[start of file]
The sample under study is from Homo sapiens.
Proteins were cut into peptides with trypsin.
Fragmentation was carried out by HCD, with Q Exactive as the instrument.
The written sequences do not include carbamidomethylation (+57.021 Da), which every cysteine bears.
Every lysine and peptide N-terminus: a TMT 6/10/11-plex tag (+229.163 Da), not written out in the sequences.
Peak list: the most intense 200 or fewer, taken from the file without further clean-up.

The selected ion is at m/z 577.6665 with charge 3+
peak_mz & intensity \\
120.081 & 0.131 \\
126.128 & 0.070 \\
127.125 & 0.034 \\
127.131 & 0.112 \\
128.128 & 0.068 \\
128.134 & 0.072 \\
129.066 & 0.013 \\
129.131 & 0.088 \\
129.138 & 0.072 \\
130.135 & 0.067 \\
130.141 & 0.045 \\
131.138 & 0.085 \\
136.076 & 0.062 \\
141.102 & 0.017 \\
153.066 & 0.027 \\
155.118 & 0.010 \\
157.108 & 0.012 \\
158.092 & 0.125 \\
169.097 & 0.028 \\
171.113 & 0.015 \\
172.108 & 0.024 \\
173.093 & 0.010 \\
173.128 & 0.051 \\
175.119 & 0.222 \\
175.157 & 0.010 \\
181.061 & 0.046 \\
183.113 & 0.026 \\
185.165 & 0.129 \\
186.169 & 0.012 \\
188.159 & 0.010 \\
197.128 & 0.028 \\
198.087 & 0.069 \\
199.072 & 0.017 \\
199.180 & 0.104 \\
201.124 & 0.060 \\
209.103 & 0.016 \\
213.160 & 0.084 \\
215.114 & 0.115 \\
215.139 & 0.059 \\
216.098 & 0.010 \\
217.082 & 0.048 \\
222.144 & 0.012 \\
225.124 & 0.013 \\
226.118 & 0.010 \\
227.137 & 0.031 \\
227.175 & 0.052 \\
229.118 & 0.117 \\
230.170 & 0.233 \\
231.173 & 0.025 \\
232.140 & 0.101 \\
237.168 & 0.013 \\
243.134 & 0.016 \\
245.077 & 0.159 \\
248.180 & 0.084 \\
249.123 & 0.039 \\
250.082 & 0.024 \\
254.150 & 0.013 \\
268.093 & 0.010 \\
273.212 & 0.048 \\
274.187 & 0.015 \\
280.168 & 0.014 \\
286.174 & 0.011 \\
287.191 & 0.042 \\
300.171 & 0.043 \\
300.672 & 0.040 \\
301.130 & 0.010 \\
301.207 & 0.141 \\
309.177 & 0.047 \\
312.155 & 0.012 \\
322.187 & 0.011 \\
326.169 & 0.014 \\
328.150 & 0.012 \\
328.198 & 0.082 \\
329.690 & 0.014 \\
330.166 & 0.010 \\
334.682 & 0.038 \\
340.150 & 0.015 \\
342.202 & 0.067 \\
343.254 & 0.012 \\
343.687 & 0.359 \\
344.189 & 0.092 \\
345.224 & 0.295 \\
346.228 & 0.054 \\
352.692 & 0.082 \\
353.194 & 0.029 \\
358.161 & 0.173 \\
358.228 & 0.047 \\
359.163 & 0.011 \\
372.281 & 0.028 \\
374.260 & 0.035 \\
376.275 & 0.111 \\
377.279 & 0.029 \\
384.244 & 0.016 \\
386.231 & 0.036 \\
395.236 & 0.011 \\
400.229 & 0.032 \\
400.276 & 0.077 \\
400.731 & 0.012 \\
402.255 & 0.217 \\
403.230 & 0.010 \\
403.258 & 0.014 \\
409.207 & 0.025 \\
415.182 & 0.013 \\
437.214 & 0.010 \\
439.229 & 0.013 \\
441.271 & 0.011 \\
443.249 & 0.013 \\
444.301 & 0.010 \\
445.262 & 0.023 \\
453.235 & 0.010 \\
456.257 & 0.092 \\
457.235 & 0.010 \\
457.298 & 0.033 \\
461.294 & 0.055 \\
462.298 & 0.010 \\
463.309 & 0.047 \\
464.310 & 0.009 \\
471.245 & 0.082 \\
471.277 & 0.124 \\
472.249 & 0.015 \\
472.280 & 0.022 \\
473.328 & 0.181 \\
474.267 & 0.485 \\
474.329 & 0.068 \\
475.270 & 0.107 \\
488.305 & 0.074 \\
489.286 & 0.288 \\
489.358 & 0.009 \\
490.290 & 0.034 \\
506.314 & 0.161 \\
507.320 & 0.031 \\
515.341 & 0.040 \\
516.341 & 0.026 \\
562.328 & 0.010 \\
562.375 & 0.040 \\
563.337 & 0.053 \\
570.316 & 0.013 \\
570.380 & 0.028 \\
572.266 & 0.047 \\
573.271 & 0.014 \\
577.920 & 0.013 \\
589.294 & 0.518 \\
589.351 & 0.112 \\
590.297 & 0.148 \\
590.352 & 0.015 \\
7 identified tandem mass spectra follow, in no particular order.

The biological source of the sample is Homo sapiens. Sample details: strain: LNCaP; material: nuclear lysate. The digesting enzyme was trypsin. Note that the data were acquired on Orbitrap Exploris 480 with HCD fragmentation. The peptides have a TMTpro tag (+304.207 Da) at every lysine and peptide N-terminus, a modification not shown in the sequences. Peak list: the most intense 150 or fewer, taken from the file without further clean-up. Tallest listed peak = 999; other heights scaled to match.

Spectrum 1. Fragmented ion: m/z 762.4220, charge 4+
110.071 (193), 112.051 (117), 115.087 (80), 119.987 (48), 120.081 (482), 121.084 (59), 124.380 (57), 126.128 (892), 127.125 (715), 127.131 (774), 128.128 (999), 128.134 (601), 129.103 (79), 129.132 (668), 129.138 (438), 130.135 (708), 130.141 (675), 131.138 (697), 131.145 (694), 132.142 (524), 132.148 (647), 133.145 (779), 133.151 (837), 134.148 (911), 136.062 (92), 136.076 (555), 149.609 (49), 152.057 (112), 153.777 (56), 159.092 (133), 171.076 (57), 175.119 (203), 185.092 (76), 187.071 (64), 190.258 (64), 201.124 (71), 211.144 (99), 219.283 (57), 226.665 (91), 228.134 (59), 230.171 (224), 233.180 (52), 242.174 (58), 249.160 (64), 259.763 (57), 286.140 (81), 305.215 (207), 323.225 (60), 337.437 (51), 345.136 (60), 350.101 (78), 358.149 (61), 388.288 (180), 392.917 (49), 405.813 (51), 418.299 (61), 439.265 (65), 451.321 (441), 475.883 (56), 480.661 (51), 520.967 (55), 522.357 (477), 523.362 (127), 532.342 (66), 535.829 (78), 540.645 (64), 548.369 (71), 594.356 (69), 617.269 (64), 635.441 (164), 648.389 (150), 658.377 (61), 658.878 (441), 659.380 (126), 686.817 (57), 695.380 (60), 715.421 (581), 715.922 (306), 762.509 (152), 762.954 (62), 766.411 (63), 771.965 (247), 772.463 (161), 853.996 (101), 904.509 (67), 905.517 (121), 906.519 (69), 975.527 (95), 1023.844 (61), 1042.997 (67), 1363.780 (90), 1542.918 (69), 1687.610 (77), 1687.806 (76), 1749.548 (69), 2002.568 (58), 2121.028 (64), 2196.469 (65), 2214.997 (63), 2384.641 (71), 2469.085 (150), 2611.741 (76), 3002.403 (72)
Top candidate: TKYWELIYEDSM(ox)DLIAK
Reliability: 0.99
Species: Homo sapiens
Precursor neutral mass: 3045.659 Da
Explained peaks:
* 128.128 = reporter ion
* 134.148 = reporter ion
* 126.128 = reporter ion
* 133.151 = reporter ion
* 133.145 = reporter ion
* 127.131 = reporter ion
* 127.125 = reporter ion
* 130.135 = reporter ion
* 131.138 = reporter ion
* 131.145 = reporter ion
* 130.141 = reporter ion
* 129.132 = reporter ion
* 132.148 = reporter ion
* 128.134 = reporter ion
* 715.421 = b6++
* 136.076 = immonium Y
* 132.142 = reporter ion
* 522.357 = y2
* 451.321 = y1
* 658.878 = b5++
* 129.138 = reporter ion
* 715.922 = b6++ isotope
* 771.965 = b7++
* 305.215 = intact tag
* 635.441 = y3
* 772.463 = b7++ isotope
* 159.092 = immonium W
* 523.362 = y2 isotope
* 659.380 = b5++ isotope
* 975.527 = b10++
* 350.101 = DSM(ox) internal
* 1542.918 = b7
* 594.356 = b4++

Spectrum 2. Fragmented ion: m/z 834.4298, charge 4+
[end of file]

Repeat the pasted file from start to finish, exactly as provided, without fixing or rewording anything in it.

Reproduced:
The sample under study is from Homo sapiens.
Proteins were cut into peptides with trypsin.
Fragmentation was carried out by HCD, with Q Exactive as the instrument.
The written sequences do not include carbamidomethylation (+57.021 Da), which every cysteine bears.
Every lysine and peptide N-terminus: a TMT 6/10/11-plex tag (+229.163 Da), not written out in the sequences.
Peak list: the most intense 200 or fewer, taken from the file without further clean-up.

The selected ion is at m/z 577.6665 with charge 3+
peak_mz & intensity \\
120.081 & 0.131 \\
126.128 & 0.070 \\
127.125 & 0.034 \\
127.131 & 0.112 \\
128.128 & 0.068 \\
128.134 & 0.072 \\
129.066 & 0.013 \\
129.131 & 0.088 \\
129.138 & 0.072 \\
130.135 & 0.067 \\
130.141 & 0.045 \\
131.138 & 0.085 \\
136.076 & 0.062 \\
141.102 & 0.017 \\
153.066 & 0.027 \\
155.118 & 0.010 \\
157.108 & 0.012 \\
158.092 & 0.125 \\
169.097 & 0.028 \\
171.113 & 0.015 \\
172.108 & 0.024 \\
173.093 & 0.010 \\
173.128 & 0.051 \\
175.119 & 0.222 \\
175.157 & 0.010 \\
181.061 & 0.046 \\
183.113 & 0.026 \\
185.165 & 0.129 \\
186.169 & 0.012 \\
188.159 & 0.010 \\
197.128 & 0.028 \\
198.087 & 0.069 \\
199.072 & 0.017 \\
199.180 & 0.104 \\
201.124 & 0.060 \\
209.103 & 0.016 \\
213.160 & 0.084 \\
215.114 & 0.115 \\
215.139 & 0.059 \\
216.098 & 0.010 \\
217.082 & 0.048 \\
222.144 & 0.012 \\
225.124 & 0.013 \\
226.118 & 0.010 \\
227.137 & 0.031 \\
227.175 & 0.052 \\
229.118 & 0.117 \\
230.170 & 0.233 \\
231.173 & 0.025 \\
232.140 & 0.101 \\
237.168 & 0.013 \\
243.134 & 0.016 \\
245.077 & 0.159 \\
248.180 & 0.084 \\
249.123 & 0.039 \\
250.082 & 0.024 \\
254.150 & 0.013 \\
268.093 & 0.010 \\
273.212 & 0.048 \\
274.187 & 0.015 \\
280.168 & 0.014 \\
286.174 & 0.011 \\
287.191 & 0.042 \\
300.171 & 0.043 \\
300.672 & 0.040 \\
301.130 & 0.010 \\
301.207 & 0.141 \\
309.177 & 0.047 \\
312.155 & 0.012 \\
322.187 & 0.011 \\
326.169 & 0.014 \\
328.150 & 0.012 \\
328.198 & 0.082 \\
329.690 & 0.014 \\
330.166 & 0.010 \\
334.682 & 0.038 \\
340.150 & 0.015 \\
342.202 & 0.067 \\
343.254 & 0.012 \\
343.687 & 0.359 \\
344.189 & 0.092 \\
345.224 & 0.295 \\
346.228 & 0.054 \\
352.692 & 0.082 \\
353.194 & 0.029 \\
358.161 & 0.173 \\
358.228 & 0.047 \\
359.163 & 0.011 \\
372.281 & 0.028 \\
374.260 & 0.035 \\
376.275 & 0.111 \\
377.279 & 0.029 \\
384.244 & 0.016 \\
386.231 & 0.036 \\
395.236 & 0.011 \\
400.229 & 0.032 \\
400.276 & 0.077 \\
400.731 & 0.012 \\
402.255 & 0.217 \\
403.230 & 0.010 \\
403.258 & 0.014 \\
409.207 & 0.025 \\
415.182 & 0.013 \\
437.214 & 0.010 \\
439.229 & 0.013 \\
441.271 & 0.011 \\
443.249 & 0.013 \\
444.301 & 0.010 \\
445.262 & 0.023 \\
453.235 & 0.010 \\
456.257 & 0.092 \\
457.235 & 0.010 \\
457.298 & 0.033 \\
461.294 & 0.055 \\
462.298 & 0.010 \\
463.309 & 0.047 \\
464.310 & 0.009 \\
471.245 & 0.082 \\
471.277 & 0.124 \\
472.249 & 0.015 \\
472.280 & 0.022 \\
473.328 & 0.181 \\
474.267 & 0.485 \\
474.329 & 0.068 \\
475.270 & 0.107 \\
488.305 & 0.074 \\
489.286 & 0.288 \\
489.358 & 0.009 \\
490.290 & 0.034 \\
506.314 & 0.161 \\
507.320 & 0.031 \\
515.341 & 0.040 \\
516.341 & 0.026 \\
562.328 & 0.010 \\
562.375 & 0.040 \\
563.337 & 0.053 \\
570.316 & 0.013 \\
570.380 & 0.028 \\
572.266 & 0.047 \\
573.271 & 0.014 \\
577.920 & 0.013 \\
589.294 & 0.518 \\
589.351 & 0.112 \\
590.297 & 0.148 \\
590.352 & 0.015 \\
7 identified tandem mass spectra follow, in no particular order.

The biological source of the sample is Homo sapiens. Sample details: strain: LNCaP; material: nuclear lysate. The digesting enzyme was trypsin. Note that the data were acquired on Orbitrap Exploris 480 with HCD fragmentation. The peptides have a TMTpro tag (+304.207 Da) at every lysine and peptide N-terminus, a modification not shown in the sequences. Peak list: the most intense 150 or fewer, taken from the file without further clean-up. Tallest listed peak = 999; other heights scaled to match.

Spectrum 1. Fragmented ion: m/z 762.4220, charge 4+
110.071 (193), 112.051 (117), 115.087 (80), 119.987 (48), 120.081 (482), 121.084 (59), 124.380 (57), 126.128 (892), 127.125 (715), 127.131 (774), 128.128 (999), 128.134 (601), 129.103 (79), 129.132 (668), 129.138 (438), 130.135 (708), 130.141 (675), 131.138 (697), 131.145 (694), 132.142 (524), 132.148 (647), 133.145 (779), 133.151 (837), 134.148 (911), 136.062 (92), 136.076 (555), 149.609 (49), 152.057 (112), 153.777 (56), 159.092 (133), 171.076 (57), 175.119 (203), 185.092 (76), 187.071 (64), 190.258 (64), 201.124 (71), 211.144 (99), 219.283 (57), 226.665 (91), 228.134 (59), 230.171 (224), 233.180 (52), 242.174 (58), 249.160 (64), 259.763 (57), 286.140 (81), 305.215 (207), 323.225 (60), 337.437 (51), 345.136 (60), 350.101 (78), 358.149 (61), 388.288 (180), 392.917 (49), 405.813 (51), 418.299 (61), 439.265 (65), 451.321 (441), 475.883 (56), 480.661 (51), 520.967 (55), 522.357 (477), 523.362 (127), 532.342 (66), 535.829 (78), 540.645 (64), 548.369 (71), 594.356 (69), 617.269 (64), 635.441 (164), 648.389 (150), 658.377 (61), 658.878 (441), 659.380 (126), 686.817 (57), 695.380 (60), 715.421 (581), 715.922 (306), 762.509 (152), 762.954 (62), 766.411 (63), 771.965 (247), 772.463 (161), 853.996 (101), 904.509 (67), 905.517 (121), 906.519 (69), 975.527 (95), 1023.844 (61), 1042.997 (67), 1363.780 (90), 1542.918 (69), 1687.610 (77), 1687.806 (76), 1749.548 (69), 2002.568 (58), 2121.028 (64), 2196.469 (65), 2214.997 (63), 2384.641 (71), 2469.085 (150), 2611.741 (76), 3002.403 (72)
Top candidate: TKYWELIYEDSM(ox)DLIAK
Reliability: 0.99
Species: Homo sapiens
Precursor neutral mass: 3045.659 Da
Explained peaks:
* 128.128 = reporter ion
* 134.148 = reporter ion
* 126.128 = reporter ion
* 133.151 = reporter ion
* 133.145 = reporter ion
* 127.131 = reporter ion
* 127.125 = reporter ion
* 130.135 = reporter ion
* 131.138 = reporter ion
* 131.145 = reporter ion
* 130.141 = reporter ion
* 129.132 = reporter ion
* 132.148 = reporter ion
* 128.134 = reporter ion
* 715.421 = b6++
* 136.076 = immonium Y
* 132.142 = reporter ion
* 522.357 = y2
* 451.321 = y1
* 658.878 = b5++
* 129.138 = reporter ion
* 715.922 = b6++ isotope
* 771.965 = b7++
* 305.215 = intact tag
* 635.441 = y3
* 772.463 = b7++ isotope
* 159.092 = immonium W
* 523.362 = y2 isotope
* 659.380 = b5++ isotope
* 975.527 = b10++
* 350.101 = DSM(ox) internal
* 1542.918 = b7
* 594.356 = b4++

Spectrum 2. Fragmented ion: m/z 834.4298, charge 4+